Baby Estella Paterson gets soothing body rubs, long soaks in the bath and lots of cuddles because mum Isla Melton believes it has calming benefits and helps her thrive.
But Melton, 33, a first-time mother, is picky about what baby products she uses on her 4-month-old.
"I'll look for products that are natural, gentle and preferably with no harmful chemicals because it's going on my baby," she said.
Melton is one of thousands of mothers and others looking for baby products and services to soak up the exhibits at the Auckland Baby Show this weekend.
More than 200 exhibitors, offering everything from baby food, maternity wear, car seats and skincare, are taking part in this year's event.
"It's a good place as a mum to find out what's new, and to take advantage on the show specials and stock up," Melton said.
Sara Sadd, director of New Zealand natural skincare product brand Nellie Tier, said the company will be launching its baby product range at the show.
The product range was initially produced for the South Korean market, and is being made available in New Zealand for the first time.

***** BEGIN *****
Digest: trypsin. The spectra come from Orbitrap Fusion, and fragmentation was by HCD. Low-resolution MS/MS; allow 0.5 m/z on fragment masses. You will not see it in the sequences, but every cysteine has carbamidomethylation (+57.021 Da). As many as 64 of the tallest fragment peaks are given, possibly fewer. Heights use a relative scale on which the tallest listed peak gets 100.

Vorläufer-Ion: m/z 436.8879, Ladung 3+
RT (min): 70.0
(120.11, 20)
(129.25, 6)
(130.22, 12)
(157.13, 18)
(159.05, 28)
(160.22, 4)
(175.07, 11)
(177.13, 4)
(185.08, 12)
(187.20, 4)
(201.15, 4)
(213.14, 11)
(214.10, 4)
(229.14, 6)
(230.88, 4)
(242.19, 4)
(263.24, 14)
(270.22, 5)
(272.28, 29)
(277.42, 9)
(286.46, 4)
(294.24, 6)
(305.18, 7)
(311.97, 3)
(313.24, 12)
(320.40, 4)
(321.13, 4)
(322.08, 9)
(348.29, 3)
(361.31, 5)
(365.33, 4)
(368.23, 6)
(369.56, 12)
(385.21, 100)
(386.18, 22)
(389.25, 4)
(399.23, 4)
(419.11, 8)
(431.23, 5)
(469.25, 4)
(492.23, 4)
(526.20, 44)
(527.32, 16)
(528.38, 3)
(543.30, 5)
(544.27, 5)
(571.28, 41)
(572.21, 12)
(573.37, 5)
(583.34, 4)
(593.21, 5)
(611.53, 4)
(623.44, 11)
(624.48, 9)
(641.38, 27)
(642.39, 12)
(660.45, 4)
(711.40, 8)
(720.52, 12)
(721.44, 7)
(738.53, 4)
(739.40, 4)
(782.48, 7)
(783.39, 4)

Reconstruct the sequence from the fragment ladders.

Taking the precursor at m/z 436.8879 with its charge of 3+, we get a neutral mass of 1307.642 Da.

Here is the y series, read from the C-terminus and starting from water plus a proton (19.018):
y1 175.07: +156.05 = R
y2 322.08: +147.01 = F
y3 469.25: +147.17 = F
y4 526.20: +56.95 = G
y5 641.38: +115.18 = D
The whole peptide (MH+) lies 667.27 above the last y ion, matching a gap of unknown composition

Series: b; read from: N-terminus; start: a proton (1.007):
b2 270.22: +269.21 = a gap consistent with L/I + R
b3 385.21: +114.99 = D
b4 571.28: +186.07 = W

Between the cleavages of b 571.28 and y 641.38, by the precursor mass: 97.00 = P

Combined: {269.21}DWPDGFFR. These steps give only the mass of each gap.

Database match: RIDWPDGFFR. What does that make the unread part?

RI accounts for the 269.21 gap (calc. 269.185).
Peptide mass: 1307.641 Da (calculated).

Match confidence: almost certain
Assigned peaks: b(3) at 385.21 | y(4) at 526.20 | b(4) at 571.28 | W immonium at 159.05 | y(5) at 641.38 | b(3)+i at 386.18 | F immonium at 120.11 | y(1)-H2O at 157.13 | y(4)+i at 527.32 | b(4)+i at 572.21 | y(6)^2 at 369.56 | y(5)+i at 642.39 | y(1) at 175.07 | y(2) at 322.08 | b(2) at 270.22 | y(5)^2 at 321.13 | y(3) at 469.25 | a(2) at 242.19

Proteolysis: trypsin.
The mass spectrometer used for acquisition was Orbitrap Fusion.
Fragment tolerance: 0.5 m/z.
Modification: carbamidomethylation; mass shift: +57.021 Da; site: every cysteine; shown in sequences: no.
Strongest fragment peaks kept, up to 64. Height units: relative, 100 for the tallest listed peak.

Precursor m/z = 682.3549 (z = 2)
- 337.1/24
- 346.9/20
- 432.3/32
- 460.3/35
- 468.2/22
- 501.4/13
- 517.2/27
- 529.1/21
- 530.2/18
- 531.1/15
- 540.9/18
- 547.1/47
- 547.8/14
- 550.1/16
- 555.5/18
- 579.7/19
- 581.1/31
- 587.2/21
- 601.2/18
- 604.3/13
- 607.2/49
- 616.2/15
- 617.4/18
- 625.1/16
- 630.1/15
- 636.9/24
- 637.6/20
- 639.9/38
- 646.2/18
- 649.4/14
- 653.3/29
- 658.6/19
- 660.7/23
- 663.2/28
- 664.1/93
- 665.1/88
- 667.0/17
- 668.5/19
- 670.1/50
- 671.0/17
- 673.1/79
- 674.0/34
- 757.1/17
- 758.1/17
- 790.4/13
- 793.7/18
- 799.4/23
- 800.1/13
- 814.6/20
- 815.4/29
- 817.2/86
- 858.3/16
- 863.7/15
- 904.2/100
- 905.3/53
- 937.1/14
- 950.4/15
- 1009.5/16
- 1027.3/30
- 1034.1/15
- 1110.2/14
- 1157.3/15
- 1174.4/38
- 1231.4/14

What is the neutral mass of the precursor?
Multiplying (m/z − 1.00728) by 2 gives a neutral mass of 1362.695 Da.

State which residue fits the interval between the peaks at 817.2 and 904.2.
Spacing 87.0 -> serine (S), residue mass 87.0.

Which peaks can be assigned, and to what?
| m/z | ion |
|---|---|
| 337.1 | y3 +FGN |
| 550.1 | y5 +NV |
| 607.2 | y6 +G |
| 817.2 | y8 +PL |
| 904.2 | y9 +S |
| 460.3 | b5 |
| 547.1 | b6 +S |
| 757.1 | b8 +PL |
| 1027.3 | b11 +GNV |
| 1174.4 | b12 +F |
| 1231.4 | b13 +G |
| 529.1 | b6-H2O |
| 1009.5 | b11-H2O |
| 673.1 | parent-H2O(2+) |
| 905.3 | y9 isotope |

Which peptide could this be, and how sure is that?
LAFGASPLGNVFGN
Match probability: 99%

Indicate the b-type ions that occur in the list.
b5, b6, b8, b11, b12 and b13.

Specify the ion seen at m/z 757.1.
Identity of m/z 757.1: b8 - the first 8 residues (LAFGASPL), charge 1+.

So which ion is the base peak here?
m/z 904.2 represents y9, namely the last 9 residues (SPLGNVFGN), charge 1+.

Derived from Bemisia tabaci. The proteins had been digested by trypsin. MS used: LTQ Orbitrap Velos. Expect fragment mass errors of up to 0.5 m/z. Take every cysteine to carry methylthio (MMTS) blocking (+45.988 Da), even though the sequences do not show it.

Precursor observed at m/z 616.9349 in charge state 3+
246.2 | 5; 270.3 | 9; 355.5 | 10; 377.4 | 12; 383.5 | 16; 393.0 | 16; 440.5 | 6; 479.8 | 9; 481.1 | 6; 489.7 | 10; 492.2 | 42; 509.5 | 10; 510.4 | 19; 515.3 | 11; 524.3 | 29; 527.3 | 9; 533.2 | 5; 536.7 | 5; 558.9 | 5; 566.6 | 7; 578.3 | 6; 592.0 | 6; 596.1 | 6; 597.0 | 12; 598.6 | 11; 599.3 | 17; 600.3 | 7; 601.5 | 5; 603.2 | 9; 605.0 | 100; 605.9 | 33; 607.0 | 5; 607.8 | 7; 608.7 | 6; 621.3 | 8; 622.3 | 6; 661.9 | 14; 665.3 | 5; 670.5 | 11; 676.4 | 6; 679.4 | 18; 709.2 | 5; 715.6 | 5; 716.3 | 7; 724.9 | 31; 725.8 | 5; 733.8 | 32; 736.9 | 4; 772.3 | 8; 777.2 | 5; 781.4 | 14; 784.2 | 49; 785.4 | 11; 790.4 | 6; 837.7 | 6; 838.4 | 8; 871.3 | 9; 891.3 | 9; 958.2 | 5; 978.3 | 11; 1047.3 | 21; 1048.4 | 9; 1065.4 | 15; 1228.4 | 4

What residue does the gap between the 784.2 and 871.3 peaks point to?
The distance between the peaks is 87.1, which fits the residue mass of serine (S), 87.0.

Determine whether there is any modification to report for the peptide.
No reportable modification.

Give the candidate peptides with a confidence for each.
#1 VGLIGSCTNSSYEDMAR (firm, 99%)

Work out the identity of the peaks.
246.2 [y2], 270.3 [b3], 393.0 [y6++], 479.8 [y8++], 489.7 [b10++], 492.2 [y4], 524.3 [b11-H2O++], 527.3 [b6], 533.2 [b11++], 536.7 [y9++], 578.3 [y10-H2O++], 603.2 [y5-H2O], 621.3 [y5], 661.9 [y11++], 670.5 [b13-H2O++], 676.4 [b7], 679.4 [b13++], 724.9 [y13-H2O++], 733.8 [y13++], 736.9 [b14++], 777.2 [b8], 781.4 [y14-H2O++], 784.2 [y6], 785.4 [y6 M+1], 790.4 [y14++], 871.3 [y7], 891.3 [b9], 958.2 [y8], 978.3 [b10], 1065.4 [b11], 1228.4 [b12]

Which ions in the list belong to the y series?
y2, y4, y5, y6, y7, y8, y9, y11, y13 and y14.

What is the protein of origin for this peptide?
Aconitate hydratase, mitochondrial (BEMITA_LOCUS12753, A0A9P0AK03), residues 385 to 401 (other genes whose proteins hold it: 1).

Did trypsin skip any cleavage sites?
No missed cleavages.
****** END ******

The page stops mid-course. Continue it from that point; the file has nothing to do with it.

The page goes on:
They include a "super gentle" bath and baby shampoo, calming baby massage oil, bottom balm and moisturising lotions, all naturally made using locally sourced ingredients.
"The baby market is an interesting one, because the actual numbers of baby is falling but the demand for baby products is on the rise," Sadd said.
"Families are having fewer babies, but for each baby, there's actually more people - the mums, dads, grandparents, uncles and aunties - eager to spoil and dote on them."
Last year, New Zealand recorded its lowest ever fertility rate of just 1.71 children per woman, down from 1.81 in 2017 according to Statistics NZ.
We're Mama, a Chinese mothers' club catering to the needs of mainly migrant mothers, is another that's taking part in the event.
Club founder Vivian Wu, a mother of three, said it can be a challenge for migrant mums with young babies who did not have extended family members here.
"The club provides a platform for these Chinese mothers to communicate and help each other," she said.
"We share pregnancy and parenting knowledge, and also organise various activities with mum-related topics."
Expert speakers will also be on hand at the show to give top baby tips.
Gemma Douglas of the Motherhood Project said new parents have to accept that life will be uncertain and unpredictable for a while.
"Accepting this will make you feel more in control than desperately trying to be in control all the time," Douglas said.
"Don't compare yourself to other parents. They might seem like they're doing a much better job than you, but the reality is that nobody has it all figured out."
The Baby Show, the biggest parenting event in the country, kicks off on Friday and runs until Sunday, Aug 18.